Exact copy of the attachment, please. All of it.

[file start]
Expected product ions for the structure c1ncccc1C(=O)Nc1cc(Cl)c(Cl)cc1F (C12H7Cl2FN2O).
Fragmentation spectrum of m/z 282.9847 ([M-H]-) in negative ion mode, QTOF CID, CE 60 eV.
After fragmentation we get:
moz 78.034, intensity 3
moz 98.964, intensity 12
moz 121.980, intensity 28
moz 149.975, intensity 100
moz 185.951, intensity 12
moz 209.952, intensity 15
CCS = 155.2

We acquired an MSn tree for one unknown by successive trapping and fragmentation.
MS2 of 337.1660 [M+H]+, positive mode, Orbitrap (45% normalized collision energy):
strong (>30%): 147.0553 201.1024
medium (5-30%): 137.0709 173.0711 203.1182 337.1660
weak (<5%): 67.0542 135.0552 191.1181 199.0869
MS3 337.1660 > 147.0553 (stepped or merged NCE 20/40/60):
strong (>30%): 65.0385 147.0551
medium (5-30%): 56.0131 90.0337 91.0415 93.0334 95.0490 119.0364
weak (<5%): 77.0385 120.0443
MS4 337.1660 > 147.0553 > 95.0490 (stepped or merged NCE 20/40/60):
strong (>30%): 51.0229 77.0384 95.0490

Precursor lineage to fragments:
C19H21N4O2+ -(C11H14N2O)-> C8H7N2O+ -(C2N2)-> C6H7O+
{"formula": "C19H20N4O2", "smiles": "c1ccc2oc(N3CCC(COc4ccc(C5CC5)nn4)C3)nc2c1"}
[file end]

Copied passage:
Expected product ions for the structure c1ncccc1C(=O)Nc1cc(Cl)c(Cl)cc1F (C12H7Cl2FN2O).
Fragmentation spectrum of m/z 282.9847 ([M-H]-) in negative ion mode, QTOF CID, CE 60 eV.
After fragmentation we get:
moz 78.034, intensity 3
moz 98.964, intensity 12
moz 121.980, intensity 28
moz 149.975, intensity 100
moz 185.951, intensity 12
moz 209.952, intensity 15
CCS = 155.2

We acquired an MSn tree for one unknown by successive trapping and fragmentation.
MS2 of 337.1660 [M+H]+, positive mode, Orbitrap (45% normalized collision energy):
strong (>30%): 147.0553 201.1024
medium (5-30%): 137.0709 173.0711 203.1182 337.1660
weak (<5%): 67.0542 135.0552 191.1181 199.0869
MS3 337.1660 > 147.0553 (stepped or merged NCE 20/40/60):
strong (>30%): 65.0385 147.0551
medium (5-30%): 56.0131 90.0337 91.0415 93.0334 95.0490 119.0364
weak (<5%): 77.0385 120.0443
MS4 337.1660 > 147.0553 > 95.0490 (stepped or merged NCE 20/40/60):
strong (>30%): 51.0229 77.0384 95.0490

Precursor lineage to fragments:
C19H21N4O2+ -(C11H14N2O)-> C8H7N2O+ -(C2N2)-> C6H7O+
{"formula": "C19H20N4O2", "smiles": "c1ccc2oc(N3CCC(COc4ccc(C5CC5)nn4)C3)nc2c1"}